A: Like the question above, liquid ferrous gluconate can be a good option for you, and a liquid will maximize coverage of surface area quickly, optimising absorption for those without a lot of intestinal surface area. However, if you are low in every kind of mineral, and you are supplementing with lot of products, including lots of iron, you may prefer Ferritin+, as it is unique in that it can be taken alongside other mineral products without having them reduce its absorption at all, and taking multiple doses at one time also cause no irritation.
Q: I AM SEVERELY ANEMIC AND MY DOCTOR PRESCRIBED 300 MG OF FERROUS SULFATE DAILY, BUT I HATE TAKING THAT BECAUSE I FEEL SO SICK (DIGESTIVE UPSET, ETC.). WHAT CAN I USE INSTEAD, AND HOW MUCH DO I TAKE?
A: If you had bloodwork and a prescription, stick to the amount your doctor prescribes. To recover from anemia and get the same amount that your doctor is suggesting, while avoiding digestive upset and constipation, it would be three Ferritin+ capsules daily.
Q: I HAVE HYPOTHYROIDISM. WHAT CAN I USE?
A: Hypothyroidism is linked to lower iron levels, and often slow bowel transit time or digestive issues. Ferritin+ is gentlest on the digestive tract, does not need refrigeration (in case you have hypothyroid brain fog, and forget it there!), and it is easy if you take a thyroid medication since you can take it with anything, even other iron.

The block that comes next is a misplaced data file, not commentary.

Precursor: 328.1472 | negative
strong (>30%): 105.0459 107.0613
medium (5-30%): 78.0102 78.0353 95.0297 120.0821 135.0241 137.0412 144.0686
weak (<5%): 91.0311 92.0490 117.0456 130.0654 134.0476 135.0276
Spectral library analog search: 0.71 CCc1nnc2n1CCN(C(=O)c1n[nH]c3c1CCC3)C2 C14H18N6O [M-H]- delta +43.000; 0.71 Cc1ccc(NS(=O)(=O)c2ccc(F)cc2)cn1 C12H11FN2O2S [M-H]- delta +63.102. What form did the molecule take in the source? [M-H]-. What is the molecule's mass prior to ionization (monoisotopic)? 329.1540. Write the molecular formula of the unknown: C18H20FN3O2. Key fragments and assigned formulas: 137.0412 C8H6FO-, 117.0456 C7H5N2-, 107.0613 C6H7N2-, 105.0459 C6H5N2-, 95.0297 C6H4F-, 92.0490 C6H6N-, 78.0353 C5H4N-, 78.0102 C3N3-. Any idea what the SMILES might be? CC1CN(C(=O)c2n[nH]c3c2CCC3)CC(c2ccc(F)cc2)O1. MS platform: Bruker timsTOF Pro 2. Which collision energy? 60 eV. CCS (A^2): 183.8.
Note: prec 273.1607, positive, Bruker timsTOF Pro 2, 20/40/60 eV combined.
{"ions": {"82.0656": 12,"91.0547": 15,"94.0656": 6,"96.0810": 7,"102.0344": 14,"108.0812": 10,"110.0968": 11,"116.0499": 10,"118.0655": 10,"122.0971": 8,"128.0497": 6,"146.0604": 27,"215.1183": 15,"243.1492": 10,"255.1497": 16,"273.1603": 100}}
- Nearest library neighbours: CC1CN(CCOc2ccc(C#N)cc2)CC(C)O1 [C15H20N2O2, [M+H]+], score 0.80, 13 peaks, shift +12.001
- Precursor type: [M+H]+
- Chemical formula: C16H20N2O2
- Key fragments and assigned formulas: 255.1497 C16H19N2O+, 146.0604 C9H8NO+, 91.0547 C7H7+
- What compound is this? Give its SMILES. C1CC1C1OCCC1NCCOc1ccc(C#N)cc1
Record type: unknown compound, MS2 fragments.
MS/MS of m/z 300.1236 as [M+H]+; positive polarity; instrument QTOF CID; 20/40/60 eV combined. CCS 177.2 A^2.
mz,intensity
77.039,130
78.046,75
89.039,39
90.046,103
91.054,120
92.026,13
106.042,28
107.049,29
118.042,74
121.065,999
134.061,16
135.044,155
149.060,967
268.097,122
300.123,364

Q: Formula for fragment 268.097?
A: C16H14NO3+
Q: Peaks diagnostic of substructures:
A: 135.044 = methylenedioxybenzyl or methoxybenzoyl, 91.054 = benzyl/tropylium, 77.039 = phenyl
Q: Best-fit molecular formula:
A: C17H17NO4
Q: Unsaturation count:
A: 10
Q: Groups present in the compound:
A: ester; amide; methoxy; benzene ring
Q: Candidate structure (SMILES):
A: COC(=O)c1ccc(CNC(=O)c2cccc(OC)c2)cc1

Q: MY DOCTOR ASKED ME TO TAKE ANOTHER IRON PRODUCT AND I DON’T WANT TO STOP TAKING IT, BUT MY IRON AND FERRITIN NUMBERS ARE NOT IMPROVING. CAN I TRY TAKING FERRITIN+ AS WELL?
A: First, rule out thalassemia, since that can be a missed reason for this problem. But if that is not the problem, yes, take both. Studies indicate that ferritin is absorbed even in the presence of iron supplements or iron from meat. Unlike other plant-based iron, consuming other sources of iron will not impact absorption of this supplement. Ferritin iron is absorbed by different pathways and mechanisms than iron salts and heme iron, is not affected or reduced by anti-nutrients, and you can take it alongside any other iron product.